It took us a couple of months to come up with Africa. That was the hardest part for us. How do you make a game that's exotic and you've never been there before? The tropical island is so perfect.

And the reality is, once you've been there in all these other games and all this other media, it's lost that characteristic. It's not exotic anymore. It might be cool, it might be fun, it might be awesome, it might be beautiful, but it's not exotic.

You feel like you know your way around. You're comfortable there now, which is not what we want. We want you to be a little bit uncomfortable and nervous and afraid. When we came up with Africa, that was when we knew we were really transforming everything, and that's when pieces just fell into place like Tetris.

Shack: I noticed on the Far Cry 2 developers blog it lists your favorite game as System Shock 2. Have you played BioShock yet?

Clint Hocking: [Laughs] No, because I went to Leipzig the day before BioShock hit the shelves, and I purposefully didn't download the demo because I knew I would play the demo and then have to wait like three weeks before I'd get a chance to play it.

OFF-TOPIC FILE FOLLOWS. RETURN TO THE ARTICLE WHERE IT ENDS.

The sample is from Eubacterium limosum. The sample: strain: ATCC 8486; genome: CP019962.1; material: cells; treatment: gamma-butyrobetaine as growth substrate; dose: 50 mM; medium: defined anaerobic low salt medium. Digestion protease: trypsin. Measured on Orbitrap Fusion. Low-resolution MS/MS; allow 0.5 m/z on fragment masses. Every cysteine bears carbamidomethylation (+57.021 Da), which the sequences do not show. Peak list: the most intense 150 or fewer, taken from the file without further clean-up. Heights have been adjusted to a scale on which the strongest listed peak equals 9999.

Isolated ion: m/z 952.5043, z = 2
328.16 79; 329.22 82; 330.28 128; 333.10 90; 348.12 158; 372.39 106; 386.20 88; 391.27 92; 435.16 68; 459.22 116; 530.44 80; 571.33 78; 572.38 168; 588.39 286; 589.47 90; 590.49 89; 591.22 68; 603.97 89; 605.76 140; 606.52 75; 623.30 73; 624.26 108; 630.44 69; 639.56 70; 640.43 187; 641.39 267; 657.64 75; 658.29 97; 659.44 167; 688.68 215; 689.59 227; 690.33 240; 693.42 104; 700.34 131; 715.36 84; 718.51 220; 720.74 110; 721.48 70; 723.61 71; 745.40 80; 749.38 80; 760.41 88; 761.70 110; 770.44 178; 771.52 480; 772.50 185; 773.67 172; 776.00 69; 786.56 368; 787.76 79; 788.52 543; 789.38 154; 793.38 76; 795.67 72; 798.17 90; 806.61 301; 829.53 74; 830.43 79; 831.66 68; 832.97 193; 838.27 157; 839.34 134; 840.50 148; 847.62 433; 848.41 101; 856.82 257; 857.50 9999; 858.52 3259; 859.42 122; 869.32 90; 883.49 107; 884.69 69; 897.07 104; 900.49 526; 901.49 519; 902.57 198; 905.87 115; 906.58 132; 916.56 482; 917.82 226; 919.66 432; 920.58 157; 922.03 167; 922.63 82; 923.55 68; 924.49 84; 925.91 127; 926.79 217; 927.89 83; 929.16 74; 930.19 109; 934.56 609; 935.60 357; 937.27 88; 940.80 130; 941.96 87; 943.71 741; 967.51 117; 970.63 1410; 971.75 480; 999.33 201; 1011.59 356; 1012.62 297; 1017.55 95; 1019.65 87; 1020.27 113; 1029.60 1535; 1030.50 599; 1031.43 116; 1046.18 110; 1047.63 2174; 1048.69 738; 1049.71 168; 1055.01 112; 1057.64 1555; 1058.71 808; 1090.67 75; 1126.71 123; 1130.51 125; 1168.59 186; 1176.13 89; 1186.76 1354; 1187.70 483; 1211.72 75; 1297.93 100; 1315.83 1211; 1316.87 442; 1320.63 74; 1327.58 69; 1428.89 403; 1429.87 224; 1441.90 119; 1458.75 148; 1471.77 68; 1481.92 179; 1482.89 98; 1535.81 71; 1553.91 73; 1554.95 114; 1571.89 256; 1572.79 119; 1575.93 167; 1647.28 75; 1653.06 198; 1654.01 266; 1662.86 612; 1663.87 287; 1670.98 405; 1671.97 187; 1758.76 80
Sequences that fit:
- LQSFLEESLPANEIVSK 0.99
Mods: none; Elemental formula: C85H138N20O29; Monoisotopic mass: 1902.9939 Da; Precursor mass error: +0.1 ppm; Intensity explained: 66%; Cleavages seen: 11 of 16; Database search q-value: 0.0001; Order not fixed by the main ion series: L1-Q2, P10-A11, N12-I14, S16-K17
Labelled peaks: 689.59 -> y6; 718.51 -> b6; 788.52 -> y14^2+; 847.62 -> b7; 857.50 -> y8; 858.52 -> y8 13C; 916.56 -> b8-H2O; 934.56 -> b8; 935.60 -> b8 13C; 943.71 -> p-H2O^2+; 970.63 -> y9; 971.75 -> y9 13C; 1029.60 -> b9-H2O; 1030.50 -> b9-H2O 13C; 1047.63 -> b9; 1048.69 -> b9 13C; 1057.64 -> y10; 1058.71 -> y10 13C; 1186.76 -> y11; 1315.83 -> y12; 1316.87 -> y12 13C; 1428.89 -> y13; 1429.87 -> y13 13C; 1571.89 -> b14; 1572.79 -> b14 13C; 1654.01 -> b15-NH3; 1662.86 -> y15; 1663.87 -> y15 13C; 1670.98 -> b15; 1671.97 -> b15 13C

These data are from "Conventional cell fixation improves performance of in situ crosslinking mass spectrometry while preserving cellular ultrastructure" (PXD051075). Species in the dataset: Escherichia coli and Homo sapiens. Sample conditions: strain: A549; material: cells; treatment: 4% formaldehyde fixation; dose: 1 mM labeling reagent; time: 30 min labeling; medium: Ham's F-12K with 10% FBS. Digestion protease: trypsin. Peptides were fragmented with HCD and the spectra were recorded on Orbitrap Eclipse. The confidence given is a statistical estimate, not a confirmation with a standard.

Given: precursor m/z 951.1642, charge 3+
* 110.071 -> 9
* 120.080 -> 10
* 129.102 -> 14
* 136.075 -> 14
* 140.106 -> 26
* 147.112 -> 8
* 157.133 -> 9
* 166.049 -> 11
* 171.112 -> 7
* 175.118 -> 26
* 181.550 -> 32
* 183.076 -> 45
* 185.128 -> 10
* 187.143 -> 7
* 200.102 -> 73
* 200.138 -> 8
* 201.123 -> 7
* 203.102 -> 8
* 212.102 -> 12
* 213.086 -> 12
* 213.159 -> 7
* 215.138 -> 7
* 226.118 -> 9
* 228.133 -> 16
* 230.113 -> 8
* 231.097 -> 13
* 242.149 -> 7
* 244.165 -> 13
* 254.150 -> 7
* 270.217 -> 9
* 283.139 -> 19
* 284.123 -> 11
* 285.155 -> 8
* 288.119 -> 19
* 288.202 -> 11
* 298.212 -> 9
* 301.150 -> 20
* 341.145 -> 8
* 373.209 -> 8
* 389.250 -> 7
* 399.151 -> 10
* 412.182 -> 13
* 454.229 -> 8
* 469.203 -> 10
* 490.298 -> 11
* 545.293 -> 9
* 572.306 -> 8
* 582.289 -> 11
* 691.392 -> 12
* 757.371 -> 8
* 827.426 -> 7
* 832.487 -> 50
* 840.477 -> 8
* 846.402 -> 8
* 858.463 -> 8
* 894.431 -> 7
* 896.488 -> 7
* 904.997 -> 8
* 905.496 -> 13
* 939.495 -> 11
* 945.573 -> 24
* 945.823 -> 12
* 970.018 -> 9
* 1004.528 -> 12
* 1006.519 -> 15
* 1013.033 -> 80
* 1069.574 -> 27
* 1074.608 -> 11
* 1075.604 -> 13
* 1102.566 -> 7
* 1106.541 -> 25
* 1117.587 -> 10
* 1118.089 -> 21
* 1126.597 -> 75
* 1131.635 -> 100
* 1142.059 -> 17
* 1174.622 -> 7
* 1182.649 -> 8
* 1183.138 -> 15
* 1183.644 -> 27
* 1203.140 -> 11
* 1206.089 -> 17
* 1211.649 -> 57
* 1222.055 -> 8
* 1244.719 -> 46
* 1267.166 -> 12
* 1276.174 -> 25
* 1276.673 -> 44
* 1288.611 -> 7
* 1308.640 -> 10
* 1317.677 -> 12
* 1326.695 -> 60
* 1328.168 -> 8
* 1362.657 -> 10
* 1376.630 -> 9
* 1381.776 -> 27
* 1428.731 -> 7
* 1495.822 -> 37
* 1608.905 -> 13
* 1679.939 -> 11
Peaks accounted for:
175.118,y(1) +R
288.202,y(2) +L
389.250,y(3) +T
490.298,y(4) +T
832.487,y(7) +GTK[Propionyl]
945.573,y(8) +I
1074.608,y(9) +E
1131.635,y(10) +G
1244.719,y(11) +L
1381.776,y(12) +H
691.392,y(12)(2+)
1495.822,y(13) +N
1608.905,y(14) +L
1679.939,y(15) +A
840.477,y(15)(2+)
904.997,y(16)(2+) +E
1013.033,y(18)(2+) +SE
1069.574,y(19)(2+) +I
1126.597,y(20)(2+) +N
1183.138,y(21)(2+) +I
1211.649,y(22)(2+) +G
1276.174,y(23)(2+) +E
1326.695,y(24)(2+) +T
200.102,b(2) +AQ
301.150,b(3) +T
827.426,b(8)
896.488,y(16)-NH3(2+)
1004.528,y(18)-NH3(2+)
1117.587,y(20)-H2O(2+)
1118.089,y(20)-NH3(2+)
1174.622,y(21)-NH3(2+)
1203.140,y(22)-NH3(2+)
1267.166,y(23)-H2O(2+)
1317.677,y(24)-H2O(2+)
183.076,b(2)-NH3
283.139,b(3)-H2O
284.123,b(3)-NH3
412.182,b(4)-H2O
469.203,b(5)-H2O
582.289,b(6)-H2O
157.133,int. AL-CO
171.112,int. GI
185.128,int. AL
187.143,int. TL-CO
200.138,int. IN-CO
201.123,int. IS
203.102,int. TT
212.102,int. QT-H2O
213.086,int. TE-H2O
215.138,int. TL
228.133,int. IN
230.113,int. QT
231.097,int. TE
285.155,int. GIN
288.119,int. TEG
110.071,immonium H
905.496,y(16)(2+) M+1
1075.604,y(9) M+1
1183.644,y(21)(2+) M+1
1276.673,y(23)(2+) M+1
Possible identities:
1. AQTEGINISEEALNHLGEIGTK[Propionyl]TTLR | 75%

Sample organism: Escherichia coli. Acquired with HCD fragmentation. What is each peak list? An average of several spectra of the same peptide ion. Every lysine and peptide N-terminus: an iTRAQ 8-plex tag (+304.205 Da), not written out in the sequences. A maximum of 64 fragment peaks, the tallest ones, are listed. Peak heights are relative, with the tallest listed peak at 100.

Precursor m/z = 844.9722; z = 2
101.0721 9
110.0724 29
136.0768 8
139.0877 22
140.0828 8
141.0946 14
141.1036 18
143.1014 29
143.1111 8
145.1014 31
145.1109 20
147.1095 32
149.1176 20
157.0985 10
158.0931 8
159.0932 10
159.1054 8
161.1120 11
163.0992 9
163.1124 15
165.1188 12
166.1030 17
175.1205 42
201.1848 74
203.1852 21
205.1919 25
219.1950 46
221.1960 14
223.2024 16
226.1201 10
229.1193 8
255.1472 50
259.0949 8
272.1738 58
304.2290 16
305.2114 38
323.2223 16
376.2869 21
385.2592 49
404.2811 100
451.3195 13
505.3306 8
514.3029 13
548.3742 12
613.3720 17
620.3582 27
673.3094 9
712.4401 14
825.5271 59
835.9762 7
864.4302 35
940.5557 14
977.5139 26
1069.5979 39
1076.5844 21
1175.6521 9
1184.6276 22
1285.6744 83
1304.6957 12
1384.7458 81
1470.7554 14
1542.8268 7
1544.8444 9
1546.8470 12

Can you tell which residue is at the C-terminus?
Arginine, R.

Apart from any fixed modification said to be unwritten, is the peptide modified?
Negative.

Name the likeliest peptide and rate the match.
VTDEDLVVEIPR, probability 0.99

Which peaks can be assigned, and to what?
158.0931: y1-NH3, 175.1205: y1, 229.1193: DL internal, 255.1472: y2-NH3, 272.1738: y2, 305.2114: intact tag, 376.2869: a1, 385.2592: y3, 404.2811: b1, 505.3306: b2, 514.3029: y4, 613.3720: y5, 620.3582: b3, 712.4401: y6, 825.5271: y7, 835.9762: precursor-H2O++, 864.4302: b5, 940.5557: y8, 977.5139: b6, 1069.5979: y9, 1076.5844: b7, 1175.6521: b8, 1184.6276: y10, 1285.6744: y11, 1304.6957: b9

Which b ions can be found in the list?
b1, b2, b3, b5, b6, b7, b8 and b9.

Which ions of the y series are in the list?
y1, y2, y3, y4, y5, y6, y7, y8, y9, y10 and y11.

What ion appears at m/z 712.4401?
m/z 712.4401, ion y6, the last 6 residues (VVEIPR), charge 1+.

I would play System Shock 2 again just like that, in a heartbeat. It's such a great game. And I'm really really really excited to play BioShock. I was hesitant when I saw it at E3 a year and a half ago because I wasn't sure they would be able to make what's a really esoteric art direction and really esoteric themes accessible, but I'm sure the game is just selling like crazy, and the really high reviews can't possibly hurt. Good for them. I can't wait to play it.

Shack: Could you draw any comparisons between BioShock and Far Cry 2 as far as making moral choices that have an effect on the gameplay?

Clint Hocking: Oh yeah, absolutely. Our game is jam-packed with that, for sure. Just by simple merit of the fact that a lot of the characters' lives in the game are literally and materially in your hands, and your life is in their hands. You build relationships with them actively.

I think in terms of how you build relationships with characters and how that all works--I'm just playing it now for the first time--I think Fallout 2 is a better example. Because these characters are characters that might be in your game, they might not be in your game, they might join your group, they might not join your group, they might live, they might die--it's up to you. It's not like that in System Shock.

Shack: Is there an expected release window for the game?

Clint Hocking: First quarter of 2008.

Shack: Thanks for the interview.

Clint Hocking: My pleasure.